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Thanks to my never-ending interest in rocks and stones, while most visitors spent much of their time looking up, I often look down. The floor of the Basilica is a wonder of marble patterns and designs.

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The neighborhood surrounding Santa Croce is our favorite area to stay. Everything is only a short walk away. There is an irresistible charm that pervades.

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The local Sant’ Ambrogio  marketplace has all things fresh daily from meats and cheeses to pasta, bread and flowers. Much to my surprise, I even found fossil trilobites from Morocco on sale for a few euro each!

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On a drizzly day last week we were surprised to see the Piazza Santa Croce transformed. A large  area of the piazza (directly in front of the Basilica) was fenced off with 2-4 inches of sand covering the cobblestones and some hay bales along the sides. An Italian rodeo perhaps?! Rather, we soon found out that we were about to witness a game called “historic football.”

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As the story goes, the game’s origin traces back to Roman times and was played regularly by association teams. On February 17, 1530, the game was played in defiance of an impending attack on the city. To ridicule the enemy, the game went on – because nothing was going to get in the way of the Florentinian tradition. And so, annually, the game is played on that date. And we were lucky enough to stumble upon it.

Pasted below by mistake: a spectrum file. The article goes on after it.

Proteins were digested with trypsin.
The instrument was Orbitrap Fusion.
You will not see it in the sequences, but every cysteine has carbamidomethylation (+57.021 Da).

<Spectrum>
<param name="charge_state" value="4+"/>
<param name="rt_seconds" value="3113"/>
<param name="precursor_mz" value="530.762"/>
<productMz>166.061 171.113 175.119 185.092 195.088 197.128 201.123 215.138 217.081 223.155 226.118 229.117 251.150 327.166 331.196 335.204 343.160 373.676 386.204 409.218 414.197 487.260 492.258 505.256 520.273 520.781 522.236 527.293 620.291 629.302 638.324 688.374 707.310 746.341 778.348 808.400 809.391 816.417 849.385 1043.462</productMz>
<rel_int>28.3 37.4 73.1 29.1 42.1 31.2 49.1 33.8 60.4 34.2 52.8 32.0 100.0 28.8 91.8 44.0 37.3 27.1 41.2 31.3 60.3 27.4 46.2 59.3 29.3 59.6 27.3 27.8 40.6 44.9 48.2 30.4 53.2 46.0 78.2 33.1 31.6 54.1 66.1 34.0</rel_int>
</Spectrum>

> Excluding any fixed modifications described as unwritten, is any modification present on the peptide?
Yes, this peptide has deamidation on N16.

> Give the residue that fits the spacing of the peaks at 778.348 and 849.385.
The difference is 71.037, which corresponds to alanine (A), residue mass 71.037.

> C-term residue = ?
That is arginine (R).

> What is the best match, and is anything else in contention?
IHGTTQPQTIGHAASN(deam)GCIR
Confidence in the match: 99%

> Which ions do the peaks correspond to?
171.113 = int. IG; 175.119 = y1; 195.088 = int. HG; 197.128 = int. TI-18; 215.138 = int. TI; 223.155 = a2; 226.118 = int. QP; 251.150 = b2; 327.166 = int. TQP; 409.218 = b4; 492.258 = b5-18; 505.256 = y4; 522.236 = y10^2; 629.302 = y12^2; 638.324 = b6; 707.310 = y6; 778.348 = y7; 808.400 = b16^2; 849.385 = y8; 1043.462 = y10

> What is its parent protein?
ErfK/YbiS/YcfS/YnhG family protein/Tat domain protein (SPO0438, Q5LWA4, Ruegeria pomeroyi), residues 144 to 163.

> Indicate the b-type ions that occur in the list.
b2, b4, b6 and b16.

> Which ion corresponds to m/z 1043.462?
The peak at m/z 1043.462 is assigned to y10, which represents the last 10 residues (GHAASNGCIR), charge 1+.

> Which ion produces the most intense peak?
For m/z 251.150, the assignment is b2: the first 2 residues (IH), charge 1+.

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At first, following the opening pomp and ritual, we assumed it to be something akin to “Old Timers’ Day” with some lighthearted attempts at a game.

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We soon found out otherwise as the game was a brutal battle that all parties took very seriously. ( A local told us that teams had been forbidden from recruiting released convicts lest it become particularly nasty!).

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On a more civilized note – During the 1400s and 1500s this neighborhood was full of artists and artisans. It very much remains so to this day. Of the many artists who live and work here there is one fascinating and wonderful artist by the name of Paolo Carandini.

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Paolo designs and creates objects of wonder and fascination. With the talents of a skilled artisan and the soul of a poet he builds these objects with parchment, leather and various imagery that are  enigmatic, often filled with literary references, sometimes with whimsey, sometimes with cathartic power and implication. And, if that’s not enough, each of his objects are clever and stunning visually.